The Society of Women Engineers hosted about 60 high-school girls Nov. 18 for its always-popular annual colloquium on the Princeton campus. The students toured E-Quad labs, engaged in a Lego car competition, built spaghetti-and-gumdrop towers and heard from keynote speaker Suzanne Jeniches, vice president of Northrop Grumman.
Archive – November 2006
It was a pleasant autumn day when the 2006 Science and Technology Job Fair opened in Dillon Gym, but Jamaal McDell was feeling the heat.
A Princeton-led team of students who are programming stem cells to treat diabetes ranked third in the world in a recent competition to build working "genetic machines" out of DNA building blocks.
IEEE Spectrum ranked Princeton third among universities in its assessment of "the world's most valuable patent portfolios." The ranking was published in the magazine's November issue.
It was 7:30 on a recent Wednesday evening and nine freshmen were taking their seats in Room 121 of Forbes College while Szymon Rusinkiewicz, assistant professor of computer science, displayed their art projects for the week on a wide screen.
David P. Billington is well known for connecting engineering to other disciplines within the University -- to the humanities, art, science and politics. His courses in "Structures and the Urban Environment" and "Engineering in the Modern World" combine the study of engineering with an exploration of the aesthetic and social values intrinsic to it, an association of ideas that have made them some of the most popular courses among engineering and non-engineering students for decades.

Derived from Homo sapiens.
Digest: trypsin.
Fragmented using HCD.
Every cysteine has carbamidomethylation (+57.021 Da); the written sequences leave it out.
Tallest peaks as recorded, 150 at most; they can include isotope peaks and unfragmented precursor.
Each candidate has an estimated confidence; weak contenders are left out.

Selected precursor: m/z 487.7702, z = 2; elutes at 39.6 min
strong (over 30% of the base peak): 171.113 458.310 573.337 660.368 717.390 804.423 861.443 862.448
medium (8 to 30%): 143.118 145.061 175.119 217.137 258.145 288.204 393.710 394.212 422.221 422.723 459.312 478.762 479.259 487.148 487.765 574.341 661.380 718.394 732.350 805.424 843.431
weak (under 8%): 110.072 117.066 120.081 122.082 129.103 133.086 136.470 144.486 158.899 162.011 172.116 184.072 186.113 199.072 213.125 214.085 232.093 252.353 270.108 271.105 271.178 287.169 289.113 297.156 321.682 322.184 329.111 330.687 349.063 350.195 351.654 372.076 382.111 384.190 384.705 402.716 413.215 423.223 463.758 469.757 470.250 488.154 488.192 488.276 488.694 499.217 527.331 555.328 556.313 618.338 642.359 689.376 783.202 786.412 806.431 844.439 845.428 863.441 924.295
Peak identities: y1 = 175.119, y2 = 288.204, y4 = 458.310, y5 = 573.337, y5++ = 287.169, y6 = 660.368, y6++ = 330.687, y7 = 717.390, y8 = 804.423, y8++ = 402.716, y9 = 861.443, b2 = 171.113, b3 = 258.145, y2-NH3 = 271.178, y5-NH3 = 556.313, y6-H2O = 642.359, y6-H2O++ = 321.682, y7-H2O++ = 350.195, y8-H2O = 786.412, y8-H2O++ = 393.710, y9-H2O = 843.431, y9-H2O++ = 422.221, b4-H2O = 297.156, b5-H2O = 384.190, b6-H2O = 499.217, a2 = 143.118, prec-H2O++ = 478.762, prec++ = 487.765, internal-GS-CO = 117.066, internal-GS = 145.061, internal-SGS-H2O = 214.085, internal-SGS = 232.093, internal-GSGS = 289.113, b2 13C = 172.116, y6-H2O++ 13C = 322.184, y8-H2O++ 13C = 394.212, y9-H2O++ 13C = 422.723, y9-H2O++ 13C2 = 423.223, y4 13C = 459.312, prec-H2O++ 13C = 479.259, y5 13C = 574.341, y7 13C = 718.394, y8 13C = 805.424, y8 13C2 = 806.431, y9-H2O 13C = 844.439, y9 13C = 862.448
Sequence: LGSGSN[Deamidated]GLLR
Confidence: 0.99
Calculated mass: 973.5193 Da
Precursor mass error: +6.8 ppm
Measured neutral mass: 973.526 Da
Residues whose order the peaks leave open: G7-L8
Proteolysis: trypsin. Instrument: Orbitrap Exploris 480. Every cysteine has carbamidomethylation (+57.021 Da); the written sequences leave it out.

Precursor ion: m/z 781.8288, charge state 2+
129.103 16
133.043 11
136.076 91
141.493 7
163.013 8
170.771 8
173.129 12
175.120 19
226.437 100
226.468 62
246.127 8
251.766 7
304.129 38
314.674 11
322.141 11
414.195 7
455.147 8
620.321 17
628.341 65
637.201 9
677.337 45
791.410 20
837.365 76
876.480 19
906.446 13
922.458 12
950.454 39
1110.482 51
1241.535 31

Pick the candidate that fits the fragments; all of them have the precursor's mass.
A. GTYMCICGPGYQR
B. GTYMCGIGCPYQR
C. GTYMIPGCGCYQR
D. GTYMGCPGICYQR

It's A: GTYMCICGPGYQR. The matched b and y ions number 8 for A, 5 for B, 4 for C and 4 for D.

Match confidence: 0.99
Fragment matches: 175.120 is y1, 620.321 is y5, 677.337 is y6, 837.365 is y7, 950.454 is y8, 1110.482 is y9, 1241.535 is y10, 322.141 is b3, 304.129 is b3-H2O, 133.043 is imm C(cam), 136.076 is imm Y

Princeton engineers have invented a method of stealth communication that disguises not only the information contained in a message, but the existence of the message itself.
In decades of mentoring minority and women mathematicians, engineering professor William Massey has done more than foster a new, more diverse generation of mathematical scholars.
Clarence Rowley '95, assistant professor of mechanical and aerospace engineering, is a recipient of funding from the U.S. Air Force's Young Investigators Research Program. Rowley will study unsteady aerodynamic models for flight control of agile micro air vehicles.
Researchers at the Princeton computer science department's Soundlab have won the 2006 International Computer Music Conference Distinguished Paper Award.